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  • State of the Field:New Directions for American Jewish Migration Histories
  • Libby Garland (bio)

Jewish Migration Histories in the Present Moment

On April 13, 2017, several hundred local Jewish activists, together with allies from New York's Muslim community and city government, rallied in lower Manhattan for a "seder in the streets." Organized by the group Jews for Racial and Economic Justice (JFREJ), the event linked the themes of Passover—the intertwined narratives of Jewish wandering and liberation—to the urgent issues of the present. Displaying pieces of blue fabric to evoke the waves of the Red Sea, protesters marched from City Hall to Foley Square and the federal courthouse. They called on the city to make good on its promise to remain a "sanctuary city" in the face of the Trump administration's increasingly harsh immigration law enforcement. Activists also linked the protection of immigrant residents to local police reform, calling for changes such as an end to "broken windows" policing strategies.2 "Broken windows" policing practices, meaning the aggressive policing of minor infractions, sweep many New Yorkers of color into the criminal justice system, and can wind up funneling undocumented New Yorkers from there into the federal immigration machinery of detention and deportation.3 [End Page 423]

"Seder-in-the-streets" protesters explicitly drew not only on the biblical story of Exodus but also on the more recent history of Jewish migration as a frame for their stand on current immigration politics. Dania Rajendra was one of six protesters arrested for blocking the streets in an act of civil disobedience during the "seder in the streets." She told Haaretz, "I'm the proud daughter of an immigrant and see around me how my immigrant friends and neighbors are scared about the collaboration between police and ICE. I need New York to be the kind of city that it was for my Jewish ancestors who fled pogroms and Eastern Europe, and for my own dad. That's the city I want to be a part of, the vision of liberation I see when I do seder with my friends and family."4

The JFREJ "seder in the streets" was one of many protests in the past year at which American Jews mobilized their own migration history in service of a pro-immigrant politics. At rallies against new policies limiting refugee admissions, for example, Jewish protesters have donned buttons and carried signs proclaiming messages such as "my people were refugees too."5 Such connections made in the realm of politics raise important questions for scholars who study the role of migration in American Jewish history. I do not mean questions about the validity of historical claims activists make on their signs or buttons or in statements to the press (if "my people" means "Jews in general," for example, then such statements as "my people were refugees too" are clearly a historical stretch, even if they are powerful statements of solidarity). Rather, I mean that the language of the protesters pushes us toward questions about the relationship between American Jewish migration histories and other histories–legal, political, cultural and social histories of movement and settlement, alienness and citizenship, belonging and exclusion. The protesters' language points us, as well, toward questions about the meanings American Jewish migration histories might hold in the present, supercharged moment.6 [End Page 424]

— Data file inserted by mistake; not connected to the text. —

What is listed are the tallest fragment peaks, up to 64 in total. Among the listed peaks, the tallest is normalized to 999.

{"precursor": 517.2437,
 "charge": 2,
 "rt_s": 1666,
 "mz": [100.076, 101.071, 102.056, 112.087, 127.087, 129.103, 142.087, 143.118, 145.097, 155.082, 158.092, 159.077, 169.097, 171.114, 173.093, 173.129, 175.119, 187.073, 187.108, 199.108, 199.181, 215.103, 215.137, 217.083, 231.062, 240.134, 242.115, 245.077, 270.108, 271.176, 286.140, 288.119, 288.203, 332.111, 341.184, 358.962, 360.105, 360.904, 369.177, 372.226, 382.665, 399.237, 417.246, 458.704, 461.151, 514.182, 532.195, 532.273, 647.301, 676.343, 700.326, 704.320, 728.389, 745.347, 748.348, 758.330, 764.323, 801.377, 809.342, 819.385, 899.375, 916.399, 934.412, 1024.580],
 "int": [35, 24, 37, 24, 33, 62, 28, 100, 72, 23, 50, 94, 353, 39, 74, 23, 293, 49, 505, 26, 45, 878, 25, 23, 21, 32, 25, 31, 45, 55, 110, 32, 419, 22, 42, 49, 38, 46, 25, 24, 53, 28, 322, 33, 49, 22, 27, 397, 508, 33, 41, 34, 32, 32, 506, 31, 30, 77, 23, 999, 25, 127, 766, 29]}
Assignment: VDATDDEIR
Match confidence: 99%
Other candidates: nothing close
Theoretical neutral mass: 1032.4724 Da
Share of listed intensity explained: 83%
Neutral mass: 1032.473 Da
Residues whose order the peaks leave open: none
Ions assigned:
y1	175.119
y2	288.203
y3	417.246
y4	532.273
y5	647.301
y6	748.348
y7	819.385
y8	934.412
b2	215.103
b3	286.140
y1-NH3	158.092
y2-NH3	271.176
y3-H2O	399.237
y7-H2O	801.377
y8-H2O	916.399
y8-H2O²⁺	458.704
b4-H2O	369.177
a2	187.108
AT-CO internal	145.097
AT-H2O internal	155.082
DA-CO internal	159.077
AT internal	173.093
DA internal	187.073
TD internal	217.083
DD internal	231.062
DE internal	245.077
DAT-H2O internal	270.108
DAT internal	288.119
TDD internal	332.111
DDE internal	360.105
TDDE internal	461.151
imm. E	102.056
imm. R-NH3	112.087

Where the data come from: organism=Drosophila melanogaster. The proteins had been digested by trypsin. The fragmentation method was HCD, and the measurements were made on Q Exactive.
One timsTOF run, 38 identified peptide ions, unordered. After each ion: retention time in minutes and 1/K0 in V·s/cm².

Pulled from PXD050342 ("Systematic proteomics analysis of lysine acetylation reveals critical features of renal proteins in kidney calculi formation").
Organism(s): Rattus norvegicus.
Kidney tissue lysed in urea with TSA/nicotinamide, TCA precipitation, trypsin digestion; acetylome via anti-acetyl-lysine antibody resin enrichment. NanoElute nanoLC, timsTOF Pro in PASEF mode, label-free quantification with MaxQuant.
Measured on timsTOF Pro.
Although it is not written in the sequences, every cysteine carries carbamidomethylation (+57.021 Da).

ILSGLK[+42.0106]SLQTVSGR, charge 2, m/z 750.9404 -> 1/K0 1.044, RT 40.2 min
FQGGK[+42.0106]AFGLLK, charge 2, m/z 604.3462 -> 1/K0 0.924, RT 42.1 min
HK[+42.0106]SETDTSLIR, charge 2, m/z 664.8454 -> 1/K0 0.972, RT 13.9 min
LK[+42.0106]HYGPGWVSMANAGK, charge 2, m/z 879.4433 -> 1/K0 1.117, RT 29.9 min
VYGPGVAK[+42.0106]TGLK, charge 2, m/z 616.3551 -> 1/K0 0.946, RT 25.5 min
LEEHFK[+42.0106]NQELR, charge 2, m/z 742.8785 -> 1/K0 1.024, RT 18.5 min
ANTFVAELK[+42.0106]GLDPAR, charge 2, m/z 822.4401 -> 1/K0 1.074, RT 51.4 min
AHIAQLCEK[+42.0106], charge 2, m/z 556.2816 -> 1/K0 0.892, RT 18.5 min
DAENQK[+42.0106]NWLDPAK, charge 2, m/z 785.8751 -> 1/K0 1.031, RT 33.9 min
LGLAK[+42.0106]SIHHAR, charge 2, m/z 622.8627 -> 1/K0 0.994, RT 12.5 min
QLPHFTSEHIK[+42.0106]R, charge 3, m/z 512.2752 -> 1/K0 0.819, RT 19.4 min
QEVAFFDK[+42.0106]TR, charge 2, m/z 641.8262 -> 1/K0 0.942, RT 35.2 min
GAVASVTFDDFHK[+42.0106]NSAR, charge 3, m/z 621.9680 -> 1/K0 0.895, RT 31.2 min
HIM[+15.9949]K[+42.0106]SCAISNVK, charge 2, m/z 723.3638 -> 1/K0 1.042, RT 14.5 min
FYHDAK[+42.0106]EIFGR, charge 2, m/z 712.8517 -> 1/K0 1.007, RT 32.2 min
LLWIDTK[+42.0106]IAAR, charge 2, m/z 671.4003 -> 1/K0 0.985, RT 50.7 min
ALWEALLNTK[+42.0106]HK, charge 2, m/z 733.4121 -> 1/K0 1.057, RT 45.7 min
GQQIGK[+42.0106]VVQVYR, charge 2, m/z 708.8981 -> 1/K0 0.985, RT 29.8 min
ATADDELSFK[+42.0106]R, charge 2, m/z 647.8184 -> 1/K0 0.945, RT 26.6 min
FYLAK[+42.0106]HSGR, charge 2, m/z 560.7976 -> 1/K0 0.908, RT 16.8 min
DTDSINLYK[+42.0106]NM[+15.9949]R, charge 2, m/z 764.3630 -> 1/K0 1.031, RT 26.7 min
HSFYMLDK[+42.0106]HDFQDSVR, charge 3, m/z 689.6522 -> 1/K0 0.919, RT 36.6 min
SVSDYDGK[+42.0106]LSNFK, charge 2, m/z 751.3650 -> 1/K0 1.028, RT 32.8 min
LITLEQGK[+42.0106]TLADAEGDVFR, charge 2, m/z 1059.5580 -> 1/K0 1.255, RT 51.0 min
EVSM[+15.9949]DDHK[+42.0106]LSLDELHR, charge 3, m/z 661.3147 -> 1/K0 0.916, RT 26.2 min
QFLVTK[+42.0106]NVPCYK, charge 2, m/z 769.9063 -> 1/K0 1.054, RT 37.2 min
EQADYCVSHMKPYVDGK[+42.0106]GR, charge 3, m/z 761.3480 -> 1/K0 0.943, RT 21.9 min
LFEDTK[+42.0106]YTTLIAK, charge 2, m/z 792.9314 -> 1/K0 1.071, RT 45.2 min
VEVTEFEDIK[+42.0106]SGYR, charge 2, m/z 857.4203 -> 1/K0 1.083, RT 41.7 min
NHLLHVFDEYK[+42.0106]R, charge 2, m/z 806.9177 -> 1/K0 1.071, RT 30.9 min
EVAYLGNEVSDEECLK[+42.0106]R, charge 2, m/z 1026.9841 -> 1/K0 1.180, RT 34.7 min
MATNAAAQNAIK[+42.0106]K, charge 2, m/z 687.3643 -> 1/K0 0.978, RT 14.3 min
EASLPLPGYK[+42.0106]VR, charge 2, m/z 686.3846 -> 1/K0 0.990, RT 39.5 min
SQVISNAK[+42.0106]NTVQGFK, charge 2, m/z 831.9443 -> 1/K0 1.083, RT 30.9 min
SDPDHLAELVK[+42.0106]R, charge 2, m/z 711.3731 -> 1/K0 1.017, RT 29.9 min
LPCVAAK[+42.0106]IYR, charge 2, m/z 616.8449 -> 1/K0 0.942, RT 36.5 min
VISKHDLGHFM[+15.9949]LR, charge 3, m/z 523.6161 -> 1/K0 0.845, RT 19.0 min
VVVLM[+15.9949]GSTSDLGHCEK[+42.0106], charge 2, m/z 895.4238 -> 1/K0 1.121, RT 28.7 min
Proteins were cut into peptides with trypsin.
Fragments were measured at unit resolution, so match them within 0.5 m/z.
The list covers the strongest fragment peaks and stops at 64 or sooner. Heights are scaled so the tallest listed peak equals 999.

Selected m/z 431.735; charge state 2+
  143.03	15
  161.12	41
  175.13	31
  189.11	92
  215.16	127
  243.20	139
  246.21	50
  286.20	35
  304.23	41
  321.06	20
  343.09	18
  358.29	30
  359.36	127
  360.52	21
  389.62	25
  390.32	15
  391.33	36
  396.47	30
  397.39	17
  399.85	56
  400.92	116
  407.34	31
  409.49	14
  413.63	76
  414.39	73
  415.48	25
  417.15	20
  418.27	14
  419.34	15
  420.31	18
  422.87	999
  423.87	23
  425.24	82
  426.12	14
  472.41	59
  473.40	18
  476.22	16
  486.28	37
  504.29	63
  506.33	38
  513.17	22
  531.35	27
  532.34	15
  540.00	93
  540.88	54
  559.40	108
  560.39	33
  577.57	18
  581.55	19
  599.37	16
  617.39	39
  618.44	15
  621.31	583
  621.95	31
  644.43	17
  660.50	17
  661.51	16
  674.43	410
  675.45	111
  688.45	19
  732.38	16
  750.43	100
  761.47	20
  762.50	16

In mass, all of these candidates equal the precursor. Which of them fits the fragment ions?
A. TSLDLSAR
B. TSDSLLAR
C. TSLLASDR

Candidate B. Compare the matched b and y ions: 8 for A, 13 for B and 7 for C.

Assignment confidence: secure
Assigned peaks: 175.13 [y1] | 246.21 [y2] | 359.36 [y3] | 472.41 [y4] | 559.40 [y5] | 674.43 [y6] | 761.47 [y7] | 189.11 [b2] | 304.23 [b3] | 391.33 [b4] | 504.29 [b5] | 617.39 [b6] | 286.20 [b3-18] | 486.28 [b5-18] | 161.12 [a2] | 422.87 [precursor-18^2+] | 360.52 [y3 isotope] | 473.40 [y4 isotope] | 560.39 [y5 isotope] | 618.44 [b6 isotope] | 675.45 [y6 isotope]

American Jewish Migration Histories

To the readers of this journal, "American Jewish immigration history" is bound to be the more familiar phrase. But I want to suggest that "American Jewish migration histories" could be a more productive term. The words "American" and "migration" might seem to jostle uncomfortably in that formulation, or to suggest a certain instability about where the borders of inquiry should lie for historians of Jews. "Migration" gestures at international or transnational histories; "American," classically, to nation-based ones. Yet, as recent scholarship makes clear, the study of global migrations and the study of American Jewish history matter for each other, and can continue to matter. I will return to this below.

For many years, historians of American Jews who studied migration were most focused on immigration—the stories of successive waves of Jews arriving from overseas, especially the...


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